Octopus and Garbanzo Soup with Spinach, Garlic, and Chiles
Adapted from epicurious

takes: 2 1/2 hours, mostly unattended
makes: at least 4 hearty servings

1 cup cooked garbanzos
extra virgin olive oil
6 cloves garlic, smashed with the side of a knife
Zest of 1 lemon
1 small octopus, defrosted and rinsed
1/2 package frozen spinach, defrosted
1-2 celery stalks, thinly sliced
2 dried thai bird chilies

1. Heat a few tablespoons of olive oil over medium heat in a pot (preferably heavy-bottomed, but you know, make do with what you got). Stir in 3 of the garlic cloves, the lemon zest, and 1/2 teaspoon salt and cook, stirring occasionally, until the garlic begins to soften.

2. Add the octopus, stir to coat it with the oil, and then weight it down with a plate or lid to ensure it does not begin to float once it starts releasing its water. Cover the pot and adjust the heat to a gentle simmer. The octopus will start slowly releasing its water, creating its own braising liquid.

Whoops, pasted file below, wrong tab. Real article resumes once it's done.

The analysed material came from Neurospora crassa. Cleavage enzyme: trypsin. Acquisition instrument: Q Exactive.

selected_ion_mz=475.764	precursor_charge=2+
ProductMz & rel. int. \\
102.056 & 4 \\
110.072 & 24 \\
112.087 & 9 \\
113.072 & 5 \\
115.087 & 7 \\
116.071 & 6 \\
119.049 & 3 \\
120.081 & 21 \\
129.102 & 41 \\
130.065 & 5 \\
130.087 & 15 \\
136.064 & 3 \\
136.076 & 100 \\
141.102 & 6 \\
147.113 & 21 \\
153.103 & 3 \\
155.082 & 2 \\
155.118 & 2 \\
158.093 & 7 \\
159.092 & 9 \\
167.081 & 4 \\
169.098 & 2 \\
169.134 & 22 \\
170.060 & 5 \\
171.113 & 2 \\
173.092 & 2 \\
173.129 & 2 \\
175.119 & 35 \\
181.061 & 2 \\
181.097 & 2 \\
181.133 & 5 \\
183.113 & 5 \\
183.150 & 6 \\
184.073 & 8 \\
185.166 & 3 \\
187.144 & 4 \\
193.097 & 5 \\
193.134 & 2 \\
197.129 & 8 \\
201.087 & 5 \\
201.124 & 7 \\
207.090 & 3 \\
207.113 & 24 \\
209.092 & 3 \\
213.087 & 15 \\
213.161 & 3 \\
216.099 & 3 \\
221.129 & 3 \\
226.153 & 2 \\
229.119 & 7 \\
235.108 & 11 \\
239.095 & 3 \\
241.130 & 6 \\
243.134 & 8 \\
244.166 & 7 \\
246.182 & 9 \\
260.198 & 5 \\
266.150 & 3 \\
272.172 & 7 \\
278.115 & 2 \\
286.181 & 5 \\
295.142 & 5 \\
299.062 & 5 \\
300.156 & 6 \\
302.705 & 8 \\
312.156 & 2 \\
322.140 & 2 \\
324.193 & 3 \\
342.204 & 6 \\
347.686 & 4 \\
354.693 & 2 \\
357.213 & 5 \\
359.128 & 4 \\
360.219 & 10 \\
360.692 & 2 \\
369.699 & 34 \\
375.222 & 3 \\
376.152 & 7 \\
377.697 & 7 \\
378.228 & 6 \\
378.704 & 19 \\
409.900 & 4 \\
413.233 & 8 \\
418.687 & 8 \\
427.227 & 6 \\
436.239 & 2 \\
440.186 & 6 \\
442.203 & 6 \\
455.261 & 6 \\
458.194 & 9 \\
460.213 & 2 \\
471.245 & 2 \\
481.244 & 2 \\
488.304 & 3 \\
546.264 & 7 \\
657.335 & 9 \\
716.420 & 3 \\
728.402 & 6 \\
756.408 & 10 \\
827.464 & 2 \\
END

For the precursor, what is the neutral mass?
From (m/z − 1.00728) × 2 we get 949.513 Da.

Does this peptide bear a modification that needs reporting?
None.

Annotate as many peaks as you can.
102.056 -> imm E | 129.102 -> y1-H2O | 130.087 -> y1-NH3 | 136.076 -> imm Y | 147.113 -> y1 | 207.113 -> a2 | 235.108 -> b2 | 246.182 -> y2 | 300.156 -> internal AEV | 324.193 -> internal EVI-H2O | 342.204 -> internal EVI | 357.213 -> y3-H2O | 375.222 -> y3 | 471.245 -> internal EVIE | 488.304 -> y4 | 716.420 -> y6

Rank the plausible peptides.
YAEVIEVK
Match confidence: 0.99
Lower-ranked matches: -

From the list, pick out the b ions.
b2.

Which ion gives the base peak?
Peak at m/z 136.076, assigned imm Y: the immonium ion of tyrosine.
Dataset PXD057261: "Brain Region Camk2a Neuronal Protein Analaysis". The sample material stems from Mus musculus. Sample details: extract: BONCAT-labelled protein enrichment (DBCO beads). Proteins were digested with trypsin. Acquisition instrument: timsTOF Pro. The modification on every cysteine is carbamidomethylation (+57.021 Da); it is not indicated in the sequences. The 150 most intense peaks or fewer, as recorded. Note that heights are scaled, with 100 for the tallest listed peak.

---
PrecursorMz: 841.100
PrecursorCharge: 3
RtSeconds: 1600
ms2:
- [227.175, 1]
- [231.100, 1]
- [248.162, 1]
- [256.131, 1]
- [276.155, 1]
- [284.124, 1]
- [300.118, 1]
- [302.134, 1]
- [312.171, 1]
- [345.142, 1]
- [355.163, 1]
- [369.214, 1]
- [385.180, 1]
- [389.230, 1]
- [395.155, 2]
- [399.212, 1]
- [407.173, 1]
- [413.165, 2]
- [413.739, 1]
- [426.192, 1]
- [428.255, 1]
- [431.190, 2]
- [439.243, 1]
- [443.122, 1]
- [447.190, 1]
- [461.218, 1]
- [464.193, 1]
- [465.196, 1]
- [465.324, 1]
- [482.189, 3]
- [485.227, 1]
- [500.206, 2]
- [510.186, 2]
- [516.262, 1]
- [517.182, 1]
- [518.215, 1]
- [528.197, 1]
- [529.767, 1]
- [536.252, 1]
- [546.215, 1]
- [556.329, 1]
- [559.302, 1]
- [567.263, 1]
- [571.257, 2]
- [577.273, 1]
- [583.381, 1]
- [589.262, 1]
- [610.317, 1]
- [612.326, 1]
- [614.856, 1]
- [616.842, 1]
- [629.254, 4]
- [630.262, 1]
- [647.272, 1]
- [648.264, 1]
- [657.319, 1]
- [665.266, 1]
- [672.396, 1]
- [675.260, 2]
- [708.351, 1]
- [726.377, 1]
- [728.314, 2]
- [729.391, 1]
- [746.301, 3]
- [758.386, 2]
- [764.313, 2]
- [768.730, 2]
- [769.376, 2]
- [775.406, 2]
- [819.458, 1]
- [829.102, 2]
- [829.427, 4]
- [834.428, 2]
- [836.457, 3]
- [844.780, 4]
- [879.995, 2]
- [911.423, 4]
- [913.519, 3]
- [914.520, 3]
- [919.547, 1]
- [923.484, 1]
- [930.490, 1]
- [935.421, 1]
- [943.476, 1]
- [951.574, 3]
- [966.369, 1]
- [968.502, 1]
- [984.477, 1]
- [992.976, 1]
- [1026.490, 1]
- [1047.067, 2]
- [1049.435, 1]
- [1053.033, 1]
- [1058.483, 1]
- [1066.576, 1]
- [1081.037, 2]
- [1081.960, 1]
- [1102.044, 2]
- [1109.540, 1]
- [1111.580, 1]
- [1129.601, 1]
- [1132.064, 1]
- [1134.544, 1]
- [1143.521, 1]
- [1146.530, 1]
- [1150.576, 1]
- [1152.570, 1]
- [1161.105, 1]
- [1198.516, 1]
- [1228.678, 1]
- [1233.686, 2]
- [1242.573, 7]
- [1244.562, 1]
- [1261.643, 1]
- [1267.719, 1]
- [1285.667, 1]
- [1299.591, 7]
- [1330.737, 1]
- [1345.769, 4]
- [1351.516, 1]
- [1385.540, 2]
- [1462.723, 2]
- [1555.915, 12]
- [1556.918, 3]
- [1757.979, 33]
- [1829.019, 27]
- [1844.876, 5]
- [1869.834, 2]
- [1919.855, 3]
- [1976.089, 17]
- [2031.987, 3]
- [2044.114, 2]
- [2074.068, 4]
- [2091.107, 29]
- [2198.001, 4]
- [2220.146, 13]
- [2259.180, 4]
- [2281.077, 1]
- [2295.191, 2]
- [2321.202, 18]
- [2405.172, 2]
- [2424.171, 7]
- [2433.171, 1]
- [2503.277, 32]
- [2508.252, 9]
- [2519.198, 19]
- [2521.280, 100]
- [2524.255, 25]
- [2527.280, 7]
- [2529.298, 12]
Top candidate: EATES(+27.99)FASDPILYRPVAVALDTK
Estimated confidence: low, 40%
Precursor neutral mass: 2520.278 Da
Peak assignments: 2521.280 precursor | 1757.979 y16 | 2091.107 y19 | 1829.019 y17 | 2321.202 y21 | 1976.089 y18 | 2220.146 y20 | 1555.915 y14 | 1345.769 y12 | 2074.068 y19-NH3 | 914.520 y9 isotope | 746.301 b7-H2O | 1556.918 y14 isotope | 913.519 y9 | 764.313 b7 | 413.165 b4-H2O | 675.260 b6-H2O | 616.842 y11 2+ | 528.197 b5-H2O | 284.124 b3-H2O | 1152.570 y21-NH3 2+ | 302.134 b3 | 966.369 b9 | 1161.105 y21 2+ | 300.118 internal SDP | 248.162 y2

3. Cook for about 30 minutes and check to see how much braising liquid is in the pot. If it is about 1 cup or less (unlikely if you are using an uncooked whole octopus), add 1/2 cup of water. Check the tenderness and continue to cook for 30 to 50 minutes longer, or until almost completely tender. The octopus will dramatically decrease in volume.

4. Remove the pot from the heat and allow the octopus to cool in the braising liquid for 1 hour.

5. Once cooled, transfer the octopus to a large cutting board and strain the braising liquid through a fine-mesh strainer. Give the pot used to cook the octopus a quick wash and return it to the stove.

6. Starting at the thickest point of the tentacle, slice into 1/4-inch-thick-pieces, increasing the thickness of the pieces as the tentacle becomes narrower. Halve the head, then cut it into 1/4-inch strips. Set aside.

7. To prepare the soup, heat a few tablespoons olive oil in the cleaned pot over medium heat. Add the remaining 3 garlic cloves, the celery, and the chiles. Stir in the beans and the octopus, plus however much reserved braising liquid you desire. Heat until hot and then taste for seasoning, adding more salt if needed (probably not). Stir in the spinach and simmer for a few minutes more.